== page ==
Into the Wild

What a beautiful week we've had on farm this week.  Consistent afternoon showers make the hot, intolerable mornings lull into misty rain forest evenings.  Beautiful butterflies dance their delicate ballets across our zinnias and promote the beneficial pollination of all our gently growing vegetables and fruits.  Tomatoes of all shapes, colors and sizes are filling our market tables and tummies.  Summer is in full swing and we finally have melons!

Our animals are all surviving the heat with positive attitudes, though midday they should be pardoned for their lack of cheerfulness.  We are going to be welcoming four new sheep to the farm this Sunday and we're preparing everyone's good manners before their arrival.  Everyone seems to be maturing very well, everyone except Giles our Billy Goat.  He has been living in Bachelor paradise with his Ram friend, Valiant and yet his longing for companionship seems to exceed Valiant's desire to be his pal.  Giles is constantly following us around, bothering Valiant, begging to be loved and appears to desperately want a like minded friend in his pen.  Unfortunately for him Valiant is a stud and Sunday only brings more sheep, more animals that will not understand his awkward dancing or goofy, feminine voice.

But the most powerful moment on the farm this week stemmed from a creature much more wild in nature.  My two dogs have become completely obsessed with going to the river to swim.  Neither of them being avid swimmers before, their bodies are slowly picking up the techniques that keep them afloat.  They may not be graceful, but nothing feels better on a Georgia afternoon than some skinny dipping at the river!  Sometimes when the urge to swim is too great to handle, they take off when released from the house and I have to chase them down all the way by the water side and bring them back.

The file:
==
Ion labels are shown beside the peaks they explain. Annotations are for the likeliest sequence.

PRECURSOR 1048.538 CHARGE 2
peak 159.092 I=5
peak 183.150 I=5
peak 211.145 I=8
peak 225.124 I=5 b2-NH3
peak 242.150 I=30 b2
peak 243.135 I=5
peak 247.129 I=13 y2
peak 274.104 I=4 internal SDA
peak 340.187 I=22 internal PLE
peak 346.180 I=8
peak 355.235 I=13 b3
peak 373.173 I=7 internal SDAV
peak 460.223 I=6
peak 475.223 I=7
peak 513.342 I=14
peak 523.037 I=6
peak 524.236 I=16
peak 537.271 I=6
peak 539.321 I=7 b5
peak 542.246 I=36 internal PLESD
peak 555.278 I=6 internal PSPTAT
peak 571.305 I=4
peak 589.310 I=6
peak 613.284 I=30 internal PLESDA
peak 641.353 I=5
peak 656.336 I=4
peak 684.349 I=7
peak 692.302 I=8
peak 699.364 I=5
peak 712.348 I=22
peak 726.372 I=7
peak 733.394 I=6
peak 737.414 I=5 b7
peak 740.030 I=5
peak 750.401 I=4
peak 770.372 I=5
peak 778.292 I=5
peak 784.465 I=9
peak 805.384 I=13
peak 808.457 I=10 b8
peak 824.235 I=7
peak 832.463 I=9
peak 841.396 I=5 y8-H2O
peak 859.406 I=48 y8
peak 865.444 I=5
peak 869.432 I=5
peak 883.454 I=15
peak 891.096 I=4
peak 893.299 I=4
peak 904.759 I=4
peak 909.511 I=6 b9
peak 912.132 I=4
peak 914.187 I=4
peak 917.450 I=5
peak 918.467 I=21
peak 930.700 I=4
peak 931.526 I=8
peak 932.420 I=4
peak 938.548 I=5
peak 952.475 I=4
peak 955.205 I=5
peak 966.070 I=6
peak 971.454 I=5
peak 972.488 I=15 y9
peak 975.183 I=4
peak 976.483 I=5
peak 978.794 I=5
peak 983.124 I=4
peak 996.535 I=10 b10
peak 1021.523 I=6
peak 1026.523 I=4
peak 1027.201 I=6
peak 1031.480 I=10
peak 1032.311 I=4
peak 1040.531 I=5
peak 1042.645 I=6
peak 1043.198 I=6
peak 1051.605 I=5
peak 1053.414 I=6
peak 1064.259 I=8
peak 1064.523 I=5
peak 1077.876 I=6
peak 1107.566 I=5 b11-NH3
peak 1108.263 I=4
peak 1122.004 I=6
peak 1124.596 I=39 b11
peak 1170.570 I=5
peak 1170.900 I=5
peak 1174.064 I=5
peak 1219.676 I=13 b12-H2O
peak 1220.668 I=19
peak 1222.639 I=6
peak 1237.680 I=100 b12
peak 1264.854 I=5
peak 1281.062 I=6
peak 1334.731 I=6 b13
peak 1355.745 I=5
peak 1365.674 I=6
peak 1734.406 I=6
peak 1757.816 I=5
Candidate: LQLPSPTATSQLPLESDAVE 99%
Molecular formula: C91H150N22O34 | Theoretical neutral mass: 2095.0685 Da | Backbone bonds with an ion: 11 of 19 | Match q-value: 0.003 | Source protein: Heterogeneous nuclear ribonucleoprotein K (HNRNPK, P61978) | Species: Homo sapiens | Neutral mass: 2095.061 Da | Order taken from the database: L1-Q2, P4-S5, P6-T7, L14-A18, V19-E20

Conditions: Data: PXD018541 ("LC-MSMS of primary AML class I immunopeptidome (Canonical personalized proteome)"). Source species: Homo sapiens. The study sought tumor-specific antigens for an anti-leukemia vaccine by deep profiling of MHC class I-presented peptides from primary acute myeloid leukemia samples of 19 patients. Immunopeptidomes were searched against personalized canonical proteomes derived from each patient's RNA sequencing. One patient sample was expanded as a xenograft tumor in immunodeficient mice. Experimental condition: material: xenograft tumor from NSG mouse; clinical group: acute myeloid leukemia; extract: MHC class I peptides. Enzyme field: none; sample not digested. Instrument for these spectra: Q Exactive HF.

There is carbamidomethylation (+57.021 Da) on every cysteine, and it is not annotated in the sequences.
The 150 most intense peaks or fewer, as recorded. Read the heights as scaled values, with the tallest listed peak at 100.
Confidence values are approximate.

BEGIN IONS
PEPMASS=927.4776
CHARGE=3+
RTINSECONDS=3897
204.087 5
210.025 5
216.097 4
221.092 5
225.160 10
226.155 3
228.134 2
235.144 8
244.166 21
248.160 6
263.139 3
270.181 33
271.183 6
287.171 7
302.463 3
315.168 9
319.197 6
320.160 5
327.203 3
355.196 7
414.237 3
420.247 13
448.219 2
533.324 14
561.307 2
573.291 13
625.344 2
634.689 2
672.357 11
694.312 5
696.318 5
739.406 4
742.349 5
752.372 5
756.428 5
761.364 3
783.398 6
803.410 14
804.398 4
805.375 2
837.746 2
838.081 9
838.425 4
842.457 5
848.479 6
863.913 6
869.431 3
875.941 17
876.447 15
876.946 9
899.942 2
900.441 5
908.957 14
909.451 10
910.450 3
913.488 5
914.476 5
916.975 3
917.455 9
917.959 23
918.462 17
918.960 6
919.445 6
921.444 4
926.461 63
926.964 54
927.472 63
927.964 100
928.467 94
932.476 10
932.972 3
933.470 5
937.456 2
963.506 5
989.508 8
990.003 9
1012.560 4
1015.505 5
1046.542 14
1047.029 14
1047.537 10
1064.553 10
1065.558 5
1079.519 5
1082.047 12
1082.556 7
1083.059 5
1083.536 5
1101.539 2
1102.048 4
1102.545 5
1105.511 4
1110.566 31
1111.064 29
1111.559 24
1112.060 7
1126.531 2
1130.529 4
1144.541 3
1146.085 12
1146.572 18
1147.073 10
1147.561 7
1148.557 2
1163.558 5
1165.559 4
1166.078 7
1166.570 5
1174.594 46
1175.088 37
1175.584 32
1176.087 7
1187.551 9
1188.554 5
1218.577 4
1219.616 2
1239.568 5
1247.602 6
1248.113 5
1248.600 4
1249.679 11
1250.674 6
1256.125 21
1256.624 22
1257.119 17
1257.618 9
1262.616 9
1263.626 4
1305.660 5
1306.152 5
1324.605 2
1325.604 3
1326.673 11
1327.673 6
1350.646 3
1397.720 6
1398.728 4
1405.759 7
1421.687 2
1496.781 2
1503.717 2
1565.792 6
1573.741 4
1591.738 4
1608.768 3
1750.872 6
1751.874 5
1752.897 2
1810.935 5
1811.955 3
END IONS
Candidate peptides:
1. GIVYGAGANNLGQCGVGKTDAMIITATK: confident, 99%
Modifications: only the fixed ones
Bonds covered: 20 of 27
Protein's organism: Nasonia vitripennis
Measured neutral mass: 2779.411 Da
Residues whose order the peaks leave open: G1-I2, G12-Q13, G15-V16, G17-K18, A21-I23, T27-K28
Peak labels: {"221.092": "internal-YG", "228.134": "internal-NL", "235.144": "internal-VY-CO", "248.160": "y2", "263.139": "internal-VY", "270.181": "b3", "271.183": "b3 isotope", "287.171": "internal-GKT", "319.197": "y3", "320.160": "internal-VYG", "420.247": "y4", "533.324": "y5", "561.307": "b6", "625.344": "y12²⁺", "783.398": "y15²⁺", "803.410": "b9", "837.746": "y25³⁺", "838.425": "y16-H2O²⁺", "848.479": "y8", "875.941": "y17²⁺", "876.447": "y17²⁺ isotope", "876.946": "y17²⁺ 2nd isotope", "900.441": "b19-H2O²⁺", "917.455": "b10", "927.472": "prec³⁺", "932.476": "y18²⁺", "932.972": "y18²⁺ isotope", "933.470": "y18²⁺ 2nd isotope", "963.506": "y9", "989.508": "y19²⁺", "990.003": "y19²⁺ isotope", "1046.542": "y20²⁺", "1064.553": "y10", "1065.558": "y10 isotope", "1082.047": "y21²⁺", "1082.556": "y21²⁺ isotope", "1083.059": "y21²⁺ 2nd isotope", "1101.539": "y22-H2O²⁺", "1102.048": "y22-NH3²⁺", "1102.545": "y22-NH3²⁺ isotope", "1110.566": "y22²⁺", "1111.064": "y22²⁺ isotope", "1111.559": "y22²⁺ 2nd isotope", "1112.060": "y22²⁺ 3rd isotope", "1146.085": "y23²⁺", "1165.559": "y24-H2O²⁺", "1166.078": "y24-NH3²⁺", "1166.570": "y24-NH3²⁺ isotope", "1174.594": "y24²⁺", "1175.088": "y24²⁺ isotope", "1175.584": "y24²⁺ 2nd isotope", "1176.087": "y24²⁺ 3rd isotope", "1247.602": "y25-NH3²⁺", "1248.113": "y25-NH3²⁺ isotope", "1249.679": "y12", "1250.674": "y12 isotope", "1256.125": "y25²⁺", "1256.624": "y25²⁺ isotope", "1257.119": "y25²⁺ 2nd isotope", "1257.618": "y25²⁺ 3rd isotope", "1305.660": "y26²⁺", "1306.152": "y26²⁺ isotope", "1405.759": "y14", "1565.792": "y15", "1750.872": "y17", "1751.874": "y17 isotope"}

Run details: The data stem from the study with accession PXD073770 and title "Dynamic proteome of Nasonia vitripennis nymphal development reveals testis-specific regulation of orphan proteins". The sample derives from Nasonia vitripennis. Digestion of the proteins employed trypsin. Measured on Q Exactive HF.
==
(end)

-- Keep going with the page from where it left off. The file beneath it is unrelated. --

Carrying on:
On one such occasion this week, I began the long walk up the hill to the trail that leads to the water, cursing and contemplating what I could cook that requires the ingredient, dog meat.  I came to the trail and a cool, quiet dark took over my vision as I entered the treeline.  My eyes took several seconds to adjust and as if it appeared right before my eyes, a female Coyote was standing in the path facing me.  I stopped.  I stared.  She stared.

She raised her head up and then down, sniffing the air and ground,  examining my intentions.  She remained for what felt like several minutes, her incredible features in stark contrast to the leaf litter of the trail.  Her eyes bored into me deep, as if there was something she had to say.  She turned quickly and pattered off a few paces only to look back and continue into a jog before disappearing in sticks and leaves.  Her presence almost spurred me into following her, leaving the mess of human kind behind, becoming one of the pack.  But that is not what she wanted.  Too often humans have followed animals into the wilderness to discover their secrets and too often they have swallowed up the resources they keep.  I found my dogs and left the forest.  Her eyes stayed with me as I worked in the fields.

I feel grateful that she allowed me to gaze on her for so long.  Too often Coyotes get a bad rap for attacking livestock when in reality their scavenging ways scarcely make them responsible.  Her presence in the forest is an indicator that there is balance between predator and prey.  As long as she has enough habitat to run in, enough grassland to hunt in and enough territory to cover undisturbed, she and her relatives shouldn't be found going through your garbage or bothering your pets.  She is an important part of the puzzle, just the same as birds, bees, mosquitoes, walrus, you and me.